Using Excel to Keep Track of Markets – by Mike Michelsen

Using Excel to Keep Track of Markets – by Mike Michelsen

I have been a writer for more than 40 years. As with just about every other writer, I have experienced my share of setbacks. The most frustrating of these are imposed by others. A prime example of this is one that I am sure is still being felt by writers across the country, the loss of Writer’s Market and with it,

As almost any writer knows by now, the 2020 edition of Writer’s Market was the last as far as F & W Books was concerned. This was due to a bankruptcy sale to Penguin Random House.

Frankly, I don’t use Writer’s Market very much anymore since most of my business is with long-established clients. Despite this, I still must keep an accurate record of all phases of a manuscript’s journey – from concept to sale. Making matters worse is that this must be done with all the projects I produce.

Several years ago, Writer’s Market introduced, a platform that allowed writers to keep track of nearly any data they might want to keep. This method was so good, in fact, that when I was audited by the IRS several years ago, this printed record was deemed adequate proof that I operated a bonafide business.

Day of Reckoning
When it came time to renew my subscription, I quickly learned that I was out of luck for the foreseeable future. Not only was all my past data gone, but any hope of having a reliable place to record future business was gone with it. I was suddenly up the proverbial creek without my trusty paddle.

In all fairness, I was not totally without a tool that could be improvised. Other firms produce platforms I could have used to maintain my records, but they were not without limitations. Some were tailored specifically for use with books, others for fiction works, and still others for assorted types of projects. Worst of all, these platforms all required the purchase of a subscription.

Looking for a Solution
I have never been a big fan of Excel. I think it is cumbersome and hard to use for many users, except accountants, and others who regularly use spreadsheets. When I was confronted with my record keeping dilemma, however, I couldn’t think of a better solution, which I present here with the hope that it will benefit other equally perplexed writers.

I started this little endeavor with a brainstorming session to determine what headings I needed for a complete record. This was easy since I know the routine by heart. The only real challenge came when trying to improve on the headings with additional data that would be helpful to my uses.

These are the headings I came up with:

Project Name

Project Type: Book, article, or another format

Publisher or Client

Date Project Initiated/Assigned

Rate Agreed Upon

Method of Payment

Source of Project: Assignment, or initiated by client, or query to publisher

Date Project Started

Date Project Completed

Date Project Submitted to Publisher or Client

Date Accepted or Rejected

Date Rewrite Requested: If applicable, date rewrite was requested by publisher or client

Date Rewrite Accepted or rejected. Date of final disposition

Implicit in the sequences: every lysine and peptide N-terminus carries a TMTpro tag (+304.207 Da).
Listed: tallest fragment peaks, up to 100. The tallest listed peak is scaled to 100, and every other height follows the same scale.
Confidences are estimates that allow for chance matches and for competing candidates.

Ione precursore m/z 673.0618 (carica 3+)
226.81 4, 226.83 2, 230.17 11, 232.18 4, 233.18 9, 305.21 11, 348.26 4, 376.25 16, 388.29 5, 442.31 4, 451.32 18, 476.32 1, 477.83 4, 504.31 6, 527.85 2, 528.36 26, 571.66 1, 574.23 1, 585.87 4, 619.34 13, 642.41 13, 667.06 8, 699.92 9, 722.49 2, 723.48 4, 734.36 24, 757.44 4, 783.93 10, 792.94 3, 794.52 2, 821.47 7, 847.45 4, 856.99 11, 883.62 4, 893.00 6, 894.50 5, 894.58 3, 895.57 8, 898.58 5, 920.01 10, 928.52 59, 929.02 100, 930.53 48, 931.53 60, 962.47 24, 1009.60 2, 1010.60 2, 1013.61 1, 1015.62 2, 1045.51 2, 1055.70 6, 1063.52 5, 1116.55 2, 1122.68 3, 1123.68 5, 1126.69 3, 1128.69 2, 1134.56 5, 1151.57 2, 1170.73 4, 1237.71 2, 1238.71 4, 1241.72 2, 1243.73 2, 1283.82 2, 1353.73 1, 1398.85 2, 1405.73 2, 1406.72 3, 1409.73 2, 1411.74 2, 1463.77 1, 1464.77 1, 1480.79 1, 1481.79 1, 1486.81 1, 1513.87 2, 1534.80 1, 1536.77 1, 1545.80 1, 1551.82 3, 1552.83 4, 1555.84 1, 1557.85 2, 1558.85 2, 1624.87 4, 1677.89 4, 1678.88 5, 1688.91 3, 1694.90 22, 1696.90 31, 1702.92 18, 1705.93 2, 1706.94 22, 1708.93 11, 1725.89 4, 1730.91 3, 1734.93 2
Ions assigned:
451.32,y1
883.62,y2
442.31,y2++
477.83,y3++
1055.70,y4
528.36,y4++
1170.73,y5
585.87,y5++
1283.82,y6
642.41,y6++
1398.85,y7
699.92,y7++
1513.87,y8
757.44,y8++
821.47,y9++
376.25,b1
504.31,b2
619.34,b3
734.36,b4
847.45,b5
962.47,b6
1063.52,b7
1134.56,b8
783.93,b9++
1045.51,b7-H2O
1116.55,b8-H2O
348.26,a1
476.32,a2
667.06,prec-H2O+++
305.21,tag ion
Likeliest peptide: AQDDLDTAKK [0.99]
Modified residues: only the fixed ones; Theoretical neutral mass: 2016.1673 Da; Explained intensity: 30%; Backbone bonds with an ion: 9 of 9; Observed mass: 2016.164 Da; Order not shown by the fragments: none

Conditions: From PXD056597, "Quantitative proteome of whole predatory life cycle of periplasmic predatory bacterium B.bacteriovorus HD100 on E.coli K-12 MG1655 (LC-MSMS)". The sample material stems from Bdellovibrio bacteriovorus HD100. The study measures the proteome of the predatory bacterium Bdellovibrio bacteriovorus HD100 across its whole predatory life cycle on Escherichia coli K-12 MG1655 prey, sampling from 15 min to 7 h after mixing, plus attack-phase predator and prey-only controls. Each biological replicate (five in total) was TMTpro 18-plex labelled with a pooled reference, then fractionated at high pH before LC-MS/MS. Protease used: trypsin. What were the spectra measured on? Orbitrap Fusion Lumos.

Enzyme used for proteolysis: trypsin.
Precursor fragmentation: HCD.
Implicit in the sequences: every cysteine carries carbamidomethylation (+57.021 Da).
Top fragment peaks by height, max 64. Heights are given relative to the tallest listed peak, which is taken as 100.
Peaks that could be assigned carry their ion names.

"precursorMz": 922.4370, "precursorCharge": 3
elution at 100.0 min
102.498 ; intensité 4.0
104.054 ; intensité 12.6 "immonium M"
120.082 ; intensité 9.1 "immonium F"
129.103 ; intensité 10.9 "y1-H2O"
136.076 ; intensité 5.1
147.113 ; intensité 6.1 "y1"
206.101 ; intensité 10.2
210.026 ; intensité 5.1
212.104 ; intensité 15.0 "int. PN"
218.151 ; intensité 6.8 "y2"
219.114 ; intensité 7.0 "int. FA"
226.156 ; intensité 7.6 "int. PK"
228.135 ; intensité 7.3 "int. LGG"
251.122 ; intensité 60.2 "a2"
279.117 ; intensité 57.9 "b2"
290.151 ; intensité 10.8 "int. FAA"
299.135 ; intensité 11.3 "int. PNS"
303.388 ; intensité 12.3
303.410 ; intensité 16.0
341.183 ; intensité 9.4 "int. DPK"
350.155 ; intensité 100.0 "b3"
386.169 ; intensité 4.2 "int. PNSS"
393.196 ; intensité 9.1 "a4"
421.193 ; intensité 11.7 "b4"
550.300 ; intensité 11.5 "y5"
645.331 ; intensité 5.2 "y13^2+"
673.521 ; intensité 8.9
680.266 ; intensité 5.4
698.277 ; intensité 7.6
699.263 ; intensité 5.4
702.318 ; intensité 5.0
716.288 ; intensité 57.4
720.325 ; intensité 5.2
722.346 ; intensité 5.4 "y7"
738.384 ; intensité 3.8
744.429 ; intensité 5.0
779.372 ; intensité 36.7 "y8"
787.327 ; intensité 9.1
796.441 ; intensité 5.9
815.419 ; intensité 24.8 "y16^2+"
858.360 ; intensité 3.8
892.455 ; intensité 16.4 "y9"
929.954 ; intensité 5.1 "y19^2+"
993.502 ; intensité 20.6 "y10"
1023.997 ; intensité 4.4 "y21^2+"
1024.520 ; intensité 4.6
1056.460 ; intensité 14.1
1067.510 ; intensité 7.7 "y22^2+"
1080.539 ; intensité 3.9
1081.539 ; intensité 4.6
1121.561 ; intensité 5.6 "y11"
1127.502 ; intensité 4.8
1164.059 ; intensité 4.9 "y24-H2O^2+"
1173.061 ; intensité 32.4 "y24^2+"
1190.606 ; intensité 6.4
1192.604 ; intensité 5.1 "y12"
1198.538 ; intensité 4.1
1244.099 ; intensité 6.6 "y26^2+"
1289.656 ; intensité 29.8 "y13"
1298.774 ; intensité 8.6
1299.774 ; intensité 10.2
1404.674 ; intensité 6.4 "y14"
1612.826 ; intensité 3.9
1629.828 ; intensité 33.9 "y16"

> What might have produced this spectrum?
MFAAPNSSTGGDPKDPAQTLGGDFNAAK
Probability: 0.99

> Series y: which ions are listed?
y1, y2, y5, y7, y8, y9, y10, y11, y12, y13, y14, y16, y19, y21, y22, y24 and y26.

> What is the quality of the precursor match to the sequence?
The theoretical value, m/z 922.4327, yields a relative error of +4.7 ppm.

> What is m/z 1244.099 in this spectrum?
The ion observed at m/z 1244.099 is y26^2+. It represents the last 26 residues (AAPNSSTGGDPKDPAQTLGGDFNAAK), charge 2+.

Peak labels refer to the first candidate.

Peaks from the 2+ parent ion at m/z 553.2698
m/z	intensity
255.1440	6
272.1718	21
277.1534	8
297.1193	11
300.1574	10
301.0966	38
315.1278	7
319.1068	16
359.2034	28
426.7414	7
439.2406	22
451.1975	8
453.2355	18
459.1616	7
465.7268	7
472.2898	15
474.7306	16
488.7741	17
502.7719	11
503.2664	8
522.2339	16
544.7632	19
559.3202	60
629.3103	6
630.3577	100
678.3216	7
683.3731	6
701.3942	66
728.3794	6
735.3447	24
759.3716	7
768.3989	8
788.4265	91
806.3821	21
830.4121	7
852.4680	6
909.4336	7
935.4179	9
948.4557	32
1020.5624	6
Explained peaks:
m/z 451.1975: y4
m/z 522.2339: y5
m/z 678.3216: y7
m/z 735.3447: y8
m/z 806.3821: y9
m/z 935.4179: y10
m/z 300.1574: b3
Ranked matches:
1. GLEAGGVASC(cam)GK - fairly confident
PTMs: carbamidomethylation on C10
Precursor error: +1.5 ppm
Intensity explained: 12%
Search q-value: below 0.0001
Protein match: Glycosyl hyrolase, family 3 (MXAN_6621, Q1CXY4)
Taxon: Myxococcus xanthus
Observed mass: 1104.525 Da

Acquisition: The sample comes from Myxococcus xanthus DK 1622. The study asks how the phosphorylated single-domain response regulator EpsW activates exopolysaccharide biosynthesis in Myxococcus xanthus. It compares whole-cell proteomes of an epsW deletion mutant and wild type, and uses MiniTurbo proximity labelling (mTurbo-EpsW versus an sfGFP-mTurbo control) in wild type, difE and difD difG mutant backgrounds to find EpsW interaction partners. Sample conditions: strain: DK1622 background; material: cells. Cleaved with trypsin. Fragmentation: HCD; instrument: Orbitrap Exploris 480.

Invoice Date

Invoice Amount

Payment Date

Payment Amount

Admittedly, this is a lot of data that some writers might not need. These headings are the categories that are needed by me, my tax man, and my wife. This record serves as a repository of all my projects. To keep it from becoming too unwieldy, I begin a new log at the beginning of each year.

Micro View

Some writers might consider my methodology too cumbersome and hard to use. To this, I might consider pleading guilty, but with an explanation. This is because in addition to this record, I also keep a record with each project file. This file allows me to keep more detailed track of submissions for individual projects.

These headings are:

Submission Number: Total number of manuscript submissions

Publisher or Client: Name of publisher or client

Date Project Initiated: Date project started

Rate Agreed Upon: Rate or method of payment

Date Project Submitted. Date sent to publisher or client

Date Accepted or Rejected: Project disposition

Date Rewrite Requested: Date rewrite was requested by publisher or client

Date Rewrite Requested or Rejected: Date of final disposition

Payment Amount: Amount paid

Date Received: Date fee is received by the writer

If there is a benefit to using Excel, it’s being able to tally the number of projects as well as the number of receipts received all at the touch of a button. Excel also allows the user to expand the size of a column to whatever is needed to accommodate the amount of copy needed. A writer can also use Excel’s color-coding feature to highlight projects that are nearing in deadline, or that demand other attention.

It cannot be overemphasized that this format is customizable to the needs of the writer. Some will probably need additional columns to incorporate more data. At the same time, others might need less. What matters most is the ability the tool gives a writer to make their data complete and easily accessible for their needs.

Mike Michelson has been a writer for more than 40 years, and have published in numerous publications, including small local newspapers as well as national magazines such as Business Week, US News and World Report, and many more.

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